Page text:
The client then jumps out the window

The therapist says, “Splat” (Rosenbaum, 2009).

The point of the above story is that reflective listening serves no purpose. It is parroting what someone has said, and simply repeating back to someone what they have said is pointless.

Deep listening takes a different perspective on listening. It adds empathy to the equation. Empathetic, deep listening happens when the listener silences their own internal chatter and own opinions, and completely stills their mind so that they can absorb everything that the person in front of them is saying.

The principle behind deep listening is that the person listening listens absolutely. They are completely present in the moment, they take in everything about the person in front of them in terms of their body language, facial expressions, voice intonation and use of language. They integrate everything that they witness to build a sincere trust with the communicator, so that the person speaking feels no judgment, and that the speaker feels like they have the listener’s undivided attention.

Deep listening is a practiced skill that takes years to perfect. Once it is perfected, it is an art, and a skilled practitioner can slip into deep listening easily.

“We think we listen, but very rarely do we listen with real understanding, true empathy. Yet listening, of this very special kind, is one of the most potent forces for change that I know.”

Carl Rogers

The Traits of Entrepreneurs

Traits of entrepreneurs
Compare Bill Gates, Richard Branson and Steve Jobs.

It’s obvious that they’re all entrepreneurs, all successful, and all very famous. What other commonalities do they have? Very little actually.

So how did three so diverse men all come to be successful entrepreneurs? Passion and drive. All their all personality characteristics, backgrounds, and leadership approaches become completely secondary. They are first and foremost passionate about what they do, and secondly they have an unparalleled drive to achieve what they want to in their businesses.

After the passion and drive we can start listing hard work, motivation, commitment, sacrifice and all other behaviours which enabled their success. Their traits include relentlessly pursuing what they want, never accepting rejection as a final answer, and thriving on change.

The traits of an entrepreneur are diverse and yet incredibly alike. All pursued their passion as if there was nothing else in the world that mattered. By creating their own possibilities and luck, each successful entrepreneur created their own reality, and thus impacted our reality in such a way that their products colour our world.

 

“The true entrepreneur is a doer, not a dreamer.”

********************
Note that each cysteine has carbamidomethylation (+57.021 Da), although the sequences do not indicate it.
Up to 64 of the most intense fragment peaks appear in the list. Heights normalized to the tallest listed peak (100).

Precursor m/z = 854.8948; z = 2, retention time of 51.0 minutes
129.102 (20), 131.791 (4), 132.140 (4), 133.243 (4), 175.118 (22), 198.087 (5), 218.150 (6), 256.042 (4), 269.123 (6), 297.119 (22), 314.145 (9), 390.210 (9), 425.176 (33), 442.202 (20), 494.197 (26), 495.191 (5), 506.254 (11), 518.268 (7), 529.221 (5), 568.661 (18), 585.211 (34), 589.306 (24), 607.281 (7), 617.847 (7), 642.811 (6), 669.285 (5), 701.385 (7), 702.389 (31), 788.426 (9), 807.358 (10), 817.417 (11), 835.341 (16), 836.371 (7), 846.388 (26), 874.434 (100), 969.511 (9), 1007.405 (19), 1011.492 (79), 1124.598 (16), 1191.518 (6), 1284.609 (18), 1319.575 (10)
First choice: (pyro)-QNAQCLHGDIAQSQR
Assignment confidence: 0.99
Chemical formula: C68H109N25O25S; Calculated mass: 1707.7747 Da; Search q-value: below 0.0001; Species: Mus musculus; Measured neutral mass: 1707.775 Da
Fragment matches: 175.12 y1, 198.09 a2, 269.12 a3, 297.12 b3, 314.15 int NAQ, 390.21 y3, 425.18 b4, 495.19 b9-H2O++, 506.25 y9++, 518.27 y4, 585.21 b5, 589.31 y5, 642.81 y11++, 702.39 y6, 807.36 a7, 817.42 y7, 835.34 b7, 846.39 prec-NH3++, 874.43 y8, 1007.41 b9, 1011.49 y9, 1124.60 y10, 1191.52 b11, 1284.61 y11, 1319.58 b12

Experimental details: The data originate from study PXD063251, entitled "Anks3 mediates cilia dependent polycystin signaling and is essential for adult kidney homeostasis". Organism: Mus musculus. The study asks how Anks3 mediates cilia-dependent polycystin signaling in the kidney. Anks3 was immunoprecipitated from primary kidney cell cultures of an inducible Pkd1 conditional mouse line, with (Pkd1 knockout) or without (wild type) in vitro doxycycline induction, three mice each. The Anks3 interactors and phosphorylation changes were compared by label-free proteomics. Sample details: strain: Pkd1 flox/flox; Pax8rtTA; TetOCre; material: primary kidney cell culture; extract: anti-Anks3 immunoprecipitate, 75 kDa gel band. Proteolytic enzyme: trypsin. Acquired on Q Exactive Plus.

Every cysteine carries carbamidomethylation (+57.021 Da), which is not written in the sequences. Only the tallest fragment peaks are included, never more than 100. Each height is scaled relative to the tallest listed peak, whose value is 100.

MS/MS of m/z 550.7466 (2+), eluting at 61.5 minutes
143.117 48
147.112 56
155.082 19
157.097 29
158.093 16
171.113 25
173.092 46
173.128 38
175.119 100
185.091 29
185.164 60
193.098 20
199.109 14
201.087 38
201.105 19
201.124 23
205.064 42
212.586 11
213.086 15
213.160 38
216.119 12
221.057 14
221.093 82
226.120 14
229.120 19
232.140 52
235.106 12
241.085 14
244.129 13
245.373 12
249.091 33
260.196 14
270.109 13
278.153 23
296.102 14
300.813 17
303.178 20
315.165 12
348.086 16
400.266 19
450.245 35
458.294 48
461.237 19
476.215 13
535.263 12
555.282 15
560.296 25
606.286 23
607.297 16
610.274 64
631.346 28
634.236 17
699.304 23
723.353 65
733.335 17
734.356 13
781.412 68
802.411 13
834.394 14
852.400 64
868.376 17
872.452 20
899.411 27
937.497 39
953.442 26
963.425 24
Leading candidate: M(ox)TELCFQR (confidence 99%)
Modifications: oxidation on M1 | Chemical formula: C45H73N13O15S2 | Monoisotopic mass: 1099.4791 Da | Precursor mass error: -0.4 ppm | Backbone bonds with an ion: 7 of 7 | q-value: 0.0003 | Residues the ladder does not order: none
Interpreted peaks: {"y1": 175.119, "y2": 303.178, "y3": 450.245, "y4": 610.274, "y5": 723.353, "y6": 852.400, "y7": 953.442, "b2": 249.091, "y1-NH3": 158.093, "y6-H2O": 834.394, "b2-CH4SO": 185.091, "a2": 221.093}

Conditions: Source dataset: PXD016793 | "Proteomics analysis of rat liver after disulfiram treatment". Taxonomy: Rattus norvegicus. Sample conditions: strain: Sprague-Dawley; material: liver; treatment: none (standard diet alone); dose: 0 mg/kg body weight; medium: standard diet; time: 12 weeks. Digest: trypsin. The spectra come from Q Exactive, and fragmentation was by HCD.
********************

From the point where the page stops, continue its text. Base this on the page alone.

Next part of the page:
Nolan Bushnell

Must-read books for your career

pablo-4

With the wealth of amazing career-orientated books out there, it’s hard to narrow the list of impactful and inspiring books down to five (there are many more!).  The below books however are a really great place to start (there’s a reason why many of them are bestsellers!).

  1. Rich Dad, Poor Dad, by Robert Kiyosaki

Probably one of the most influential career books of all time. The message that this book sends goes beyond the principle of earning money with or without an education. The message is fundamental – career and life do not always g according to plan. Sometimes there is a need to take risks, craft your own path, and be present in your own moments.

  1. 100 Conversations for Career Success: Learn to Network, Cold Call, and Tweet Your Way to Your Dream Job, by Laura Labovich and Miriam Salpeter

A down-to-earth and realistic guide to doing the things that do not come naturally to most of us. This book includes many of the difficult and uncomfortable aspects of building your career – often the very things that can make or break you.

  1. Linchpin: Are You Indispensable? By Seth Godin

This essential read takes a look at business, society and personal development. It also takes a look at how to promote your skills and abilities, so that you not only establish yourself, but make yourself indispensable.

  1. The Black Swan, by Nassim Taleb

When crafting a career there is often the desire to have some level of predictability. In this book, Taleb unpacks the way in which people erroneously depend on the ability to predict as a method of decision making. He demonstrates how it is the most structured systems that are the ones most vulnerable to collapse.

  1. The Power of Habit, by Charles Duhigg

Entertaining, stimulating and a fantastic read for a happy and balanced lifestyle, The Power of Habit has great behaviour tips, which you can start implementing immediately.